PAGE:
Setting Our Lives in Order (November 16, 2014)

I have been thinking this week about weakness, and how it might be a blessing.  When I was hit with my latest diagnosis I was depressed.  And of course I was tired, and in pain.  But then I realized that these things might be a blessing.  This was a chance to re-order my life.

Like many of us in the caring community, I find it hard to say no.  Consequently, I found myself committed to things I wasn’t really enjoying, but felt I had to do because someone asked me.  But I didn’t have the energy to do them, and they weren’t feeding my soul.  Now I had a good reason to let them go.  It used to be I could do two things on a good day; now it seems I can do only one.  And if it isn’t something that makes me feel my time was well spent, that isn’t something I need to do.

I am still tutoring children two mornings a week at our local K-3 school.  No matter how bad I feel, they cheer me up.  And it’s amazing to see how 15-30 minutes one-on-one with a child can make such a huge difference in his or her reading and math skills.

I sew quilts for charity because I am always happy at the sewing machine, or with a needle and thread and fabric in my hands.  And I just finished making Christmas stockings for a foster children’s project.  These things bring me joy.  But I didn’t enjoy serving on the board of the quilt guild, and evening meetings were nearly impossible for me.  It was a no-brainer to let that go.

The service club that my husband and I belonged to in Bishop was great.  We did lots of hands-on local projects, as well as supporting international projects.  The club here just isn’t the same.  We haven’t forged the same friendships, and service seems to be expressed by writing checks rather than getting your hands dirty.  I’ve let them know I won’t be renewing my dues next quarter, although my husband will remain a member.  It was a cordial break-up, and I will be a welcome guest at their meetings, but I’m no longer obligated to be there.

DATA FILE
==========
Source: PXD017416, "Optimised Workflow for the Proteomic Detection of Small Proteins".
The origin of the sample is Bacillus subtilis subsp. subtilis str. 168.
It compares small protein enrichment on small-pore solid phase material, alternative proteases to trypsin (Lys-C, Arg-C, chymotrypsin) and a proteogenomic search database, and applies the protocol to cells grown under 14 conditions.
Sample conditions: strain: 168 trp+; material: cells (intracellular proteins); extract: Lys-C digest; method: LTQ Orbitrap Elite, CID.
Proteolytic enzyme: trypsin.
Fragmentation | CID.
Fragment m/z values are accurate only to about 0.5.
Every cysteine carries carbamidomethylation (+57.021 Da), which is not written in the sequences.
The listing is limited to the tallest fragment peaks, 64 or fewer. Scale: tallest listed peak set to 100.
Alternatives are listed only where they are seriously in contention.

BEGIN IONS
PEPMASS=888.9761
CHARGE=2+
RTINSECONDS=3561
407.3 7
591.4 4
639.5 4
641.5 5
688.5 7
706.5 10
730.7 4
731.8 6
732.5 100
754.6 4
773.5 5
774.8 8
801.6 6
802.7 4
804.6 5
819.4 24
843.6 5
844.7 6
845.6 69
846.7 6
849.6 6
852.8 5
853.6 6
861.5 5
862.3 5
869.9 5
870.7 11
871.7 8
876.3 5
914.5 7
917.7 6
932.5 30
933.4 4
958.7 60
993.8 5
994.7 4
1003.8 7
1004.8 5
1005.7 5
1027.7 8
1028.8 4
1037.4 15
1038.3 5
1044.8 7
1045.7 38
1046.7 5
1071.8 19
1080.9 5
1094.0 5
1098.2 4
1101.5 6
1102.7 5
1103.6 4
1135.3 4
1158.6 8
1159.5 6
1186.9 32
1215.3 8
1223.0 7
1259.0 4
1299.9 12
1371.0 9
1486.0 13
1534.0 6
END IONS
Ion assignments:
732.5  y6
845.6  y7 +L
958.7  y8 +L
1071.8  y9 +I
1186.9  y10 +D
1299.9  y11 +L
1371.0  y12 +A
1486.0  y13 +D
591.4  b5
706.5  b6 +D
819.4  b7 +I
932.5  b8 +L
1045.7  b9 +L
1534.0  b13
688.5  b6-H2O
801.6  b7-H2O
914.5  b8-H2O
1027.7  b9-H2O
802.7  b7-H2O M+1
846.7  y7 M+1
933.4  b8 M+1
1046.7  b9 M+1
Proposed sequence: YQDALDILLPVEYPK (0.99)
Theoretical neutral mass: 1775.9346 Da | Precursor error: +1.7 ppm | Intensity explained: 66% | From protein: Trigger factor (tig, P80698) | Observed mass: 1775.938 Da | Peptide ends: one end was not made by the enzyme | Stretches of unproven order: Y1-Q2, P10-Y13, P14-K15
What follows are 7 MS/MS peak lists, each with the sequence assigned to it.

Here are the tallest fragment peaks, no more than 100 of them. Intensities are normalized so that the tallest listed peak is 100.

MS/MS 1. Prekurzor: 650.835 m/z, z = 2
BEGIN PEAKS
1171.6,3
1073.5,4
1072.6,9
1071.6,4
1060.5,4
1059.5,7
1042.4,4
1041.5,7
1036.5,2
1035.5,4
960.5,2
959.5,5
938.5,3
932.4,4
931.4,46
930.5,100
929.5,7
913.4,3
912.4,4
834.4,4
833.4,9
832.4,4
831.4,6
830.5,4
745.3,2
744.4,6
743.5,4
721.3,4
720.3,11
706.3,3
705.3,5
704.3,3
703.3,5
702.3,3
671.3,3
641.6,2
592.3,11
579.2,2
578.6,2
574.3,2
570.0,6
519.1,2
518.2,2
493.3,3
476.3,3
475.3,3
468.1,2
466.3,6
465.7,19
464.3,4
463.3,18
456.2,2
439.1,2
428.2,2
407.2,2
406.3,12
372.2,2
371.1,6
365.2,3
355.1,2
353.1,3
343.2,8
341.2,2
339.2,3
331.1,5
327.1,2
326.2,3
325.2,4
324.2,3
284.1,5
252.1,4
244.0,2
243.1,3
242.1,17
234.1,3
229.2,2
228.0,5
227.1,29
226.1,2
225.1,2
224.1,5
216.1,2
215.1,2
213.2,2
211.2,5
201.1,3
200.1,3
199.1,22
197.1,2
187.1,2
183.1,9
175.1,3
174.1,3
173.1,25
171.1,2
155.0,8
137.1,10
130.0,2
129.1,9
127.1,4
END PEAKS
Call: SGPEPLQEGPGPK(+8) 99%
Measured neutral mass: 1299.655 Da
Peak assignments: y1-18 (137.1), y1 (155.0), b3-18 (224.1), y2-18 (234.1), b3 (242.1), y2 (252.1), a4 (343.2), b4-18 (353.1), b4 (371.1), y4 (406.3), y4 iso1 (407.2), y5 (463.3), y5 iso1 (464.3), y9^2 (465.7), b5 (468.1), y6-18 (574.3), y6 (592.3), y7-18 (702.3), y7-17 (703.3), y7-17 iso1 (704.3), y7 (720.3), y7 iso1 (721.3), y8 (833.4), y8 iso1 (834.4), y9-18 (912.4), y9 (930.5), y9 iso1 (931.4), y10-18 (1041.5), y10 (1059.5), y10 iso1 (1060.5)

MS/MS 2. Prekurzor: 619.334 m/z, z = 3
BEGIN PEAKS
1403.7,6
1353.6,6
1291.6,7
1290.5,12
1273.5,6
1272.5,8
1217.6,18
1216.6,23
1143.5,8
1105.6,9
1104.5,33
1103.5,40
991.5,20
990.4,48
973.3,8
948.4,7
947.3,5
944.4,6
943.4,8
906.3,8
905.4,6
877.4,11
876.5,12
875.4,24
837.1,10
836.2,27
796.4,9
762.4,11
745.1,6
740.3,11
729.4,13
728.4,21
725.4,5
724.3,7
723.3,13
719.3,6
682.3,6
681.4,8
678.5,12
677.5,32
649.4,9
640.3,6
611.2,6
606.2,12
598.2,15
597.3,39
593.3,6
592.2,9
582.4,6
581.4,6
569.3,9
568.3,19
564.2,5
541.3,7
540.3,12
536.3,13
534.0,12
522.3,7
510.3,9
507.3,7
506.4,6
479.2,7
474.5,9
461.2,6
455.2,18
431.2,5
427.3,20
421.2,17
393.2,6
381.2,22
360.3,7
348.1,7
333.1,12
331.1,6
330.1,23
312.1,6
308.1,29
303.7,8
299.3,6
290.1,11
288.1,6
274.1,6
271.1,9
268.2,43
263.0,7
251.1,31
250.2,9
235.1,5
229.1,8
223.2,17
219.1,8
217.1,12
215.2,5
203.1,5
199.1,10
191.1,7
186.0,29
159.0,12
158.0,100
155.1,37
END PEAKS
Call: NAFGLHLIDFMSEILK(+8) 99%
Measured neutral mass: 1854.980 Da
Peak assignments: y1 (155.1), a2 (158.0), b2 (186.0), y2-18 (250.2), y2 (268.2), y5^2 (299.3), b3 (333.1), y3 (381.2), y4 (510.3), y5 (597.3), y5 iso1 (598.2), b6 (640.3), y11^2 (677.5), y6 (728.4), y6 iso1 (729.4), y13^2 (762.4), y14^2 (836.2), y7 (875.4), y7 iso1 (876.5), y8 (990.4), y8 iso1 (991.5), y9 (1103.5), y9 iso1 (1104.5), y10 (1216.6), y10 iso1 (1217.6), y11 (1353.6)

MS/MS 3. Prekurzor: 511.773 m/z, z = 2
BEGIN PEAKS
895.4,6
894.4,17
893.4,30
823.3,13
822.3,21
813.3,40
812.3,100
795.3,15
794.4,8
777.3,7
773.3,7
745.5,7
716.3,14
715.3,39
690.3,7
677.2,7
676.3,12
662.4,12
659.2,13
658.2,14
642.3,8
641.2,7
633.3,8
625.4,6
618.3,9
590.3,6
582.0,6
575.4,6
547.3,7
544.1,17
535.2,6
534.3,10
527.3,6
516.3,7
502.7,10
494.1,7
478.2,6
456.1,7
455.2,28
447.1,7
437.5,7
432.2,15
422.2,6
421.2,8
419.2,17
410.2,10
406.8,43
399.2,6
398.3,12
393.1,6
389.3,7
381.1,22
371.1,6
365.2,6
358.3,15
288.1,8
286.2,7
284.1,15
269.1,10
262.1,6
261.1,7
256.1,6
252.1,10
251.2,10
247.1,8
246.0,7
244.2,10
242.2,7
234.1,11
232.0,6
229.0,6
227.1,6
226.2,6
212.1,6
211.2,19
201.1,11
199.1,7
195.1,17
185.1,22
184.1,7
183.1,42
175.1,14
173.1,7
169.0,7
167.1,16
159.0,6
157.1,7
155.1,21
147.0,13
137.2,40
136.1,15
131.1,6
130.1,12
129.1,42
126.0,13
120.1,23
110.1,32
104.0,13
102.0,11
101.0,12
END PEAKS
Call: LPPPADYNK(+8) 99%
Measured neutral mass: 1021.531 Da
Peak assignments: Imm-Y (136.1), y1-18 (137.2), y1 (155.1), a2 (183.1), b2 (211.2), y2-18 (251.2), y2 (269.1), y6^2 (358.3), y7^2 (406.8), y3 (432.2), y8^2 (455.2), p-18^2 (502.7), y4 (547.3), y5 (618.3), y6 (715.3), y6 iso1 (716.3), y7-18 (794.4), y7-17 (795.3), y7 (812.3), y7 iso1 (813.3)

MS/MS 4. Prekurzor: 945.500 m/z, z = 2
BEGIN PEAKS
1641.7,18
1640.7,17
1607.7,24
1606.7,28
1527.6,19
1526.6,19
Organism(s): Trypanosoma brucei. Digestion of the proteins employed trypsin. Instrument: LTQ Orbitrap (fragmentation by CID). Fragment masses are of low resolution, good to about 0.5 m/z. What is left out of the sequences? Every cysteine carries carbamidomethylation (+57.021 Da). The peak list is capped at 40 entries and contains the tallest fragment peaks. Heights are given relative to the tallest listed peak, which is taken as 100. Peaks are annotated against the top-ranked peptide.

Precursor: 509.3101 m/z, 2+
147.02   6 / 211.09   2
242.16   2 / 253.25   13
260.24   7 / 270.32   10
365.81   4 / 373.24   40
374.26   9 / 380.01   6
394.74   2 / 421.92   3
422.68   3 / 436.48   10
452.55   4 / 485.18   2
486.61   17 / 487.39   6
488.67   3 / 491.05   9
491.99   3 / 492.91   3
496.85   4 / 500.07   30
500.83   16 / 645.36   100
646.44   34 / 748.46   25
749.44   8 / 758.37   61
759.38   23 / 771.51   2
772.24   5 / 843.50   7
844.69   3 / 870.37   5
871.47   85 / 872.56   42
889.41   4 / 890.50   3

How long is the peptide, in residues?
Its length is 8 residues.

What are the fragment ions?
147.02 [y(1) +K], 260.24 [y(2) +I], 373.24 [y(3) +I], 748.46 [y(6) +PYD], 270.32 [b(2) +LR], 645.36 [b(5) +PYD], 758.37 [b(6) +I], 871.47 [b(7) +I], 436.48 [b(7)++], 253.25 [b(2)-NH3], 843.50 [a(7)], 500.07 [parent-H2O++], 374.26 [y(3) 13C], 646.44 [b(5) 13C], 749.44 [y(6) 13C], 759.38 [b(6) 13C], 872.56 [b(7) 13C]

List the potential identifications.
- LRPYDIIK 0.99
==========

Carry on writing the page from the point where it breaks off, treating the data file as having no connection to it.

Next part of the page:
The one difficult thing to give up was an international emergency shelter organization for whom I speak as a fundraiser.  But none of the service clubs in this area seem willing to hear their message, so I haven’t been very effective lately.  The organization accepted my resignation as an Ambassador, but is retaining me as a Liaison.  They also sent me messages of support.

My decision to cut down on my activities has given me more peace and more time for the things that please me – church, children, my home.  It hasn’t made me stronger physically yet, but I believe I am on the road to a stronger spirit.  And it made me wonder why it took a health crisis for me to make this decision to set my priorities in order.  If I didn’t enjoy doing things, and I wasn’t effective, why was I doing them?

And perhaps that’s something we can all stop and consider.  Is ineffective help better than no help at all?  Let us dedicate ourselves to the things we believe God calls us to do, and give our heart to those causes.

All who cleanse themselves of the things I have mentioned will become special utensils, dedicated and useful to the owner of the house, ready for every good work.  2 Timothy 2:21

Dear Lord, Thank you for reminding us of what is truly important.  Help us to recall that there is strength in numbers, and that we do not have to do it all on our own.  Help us remember that there is tremendous power in prayer, and that your word not only created this world, but can change it as well.  Move hearts and minds this week, and open doors in every sense of the word.  In Jesus’ name we pray.  Amen.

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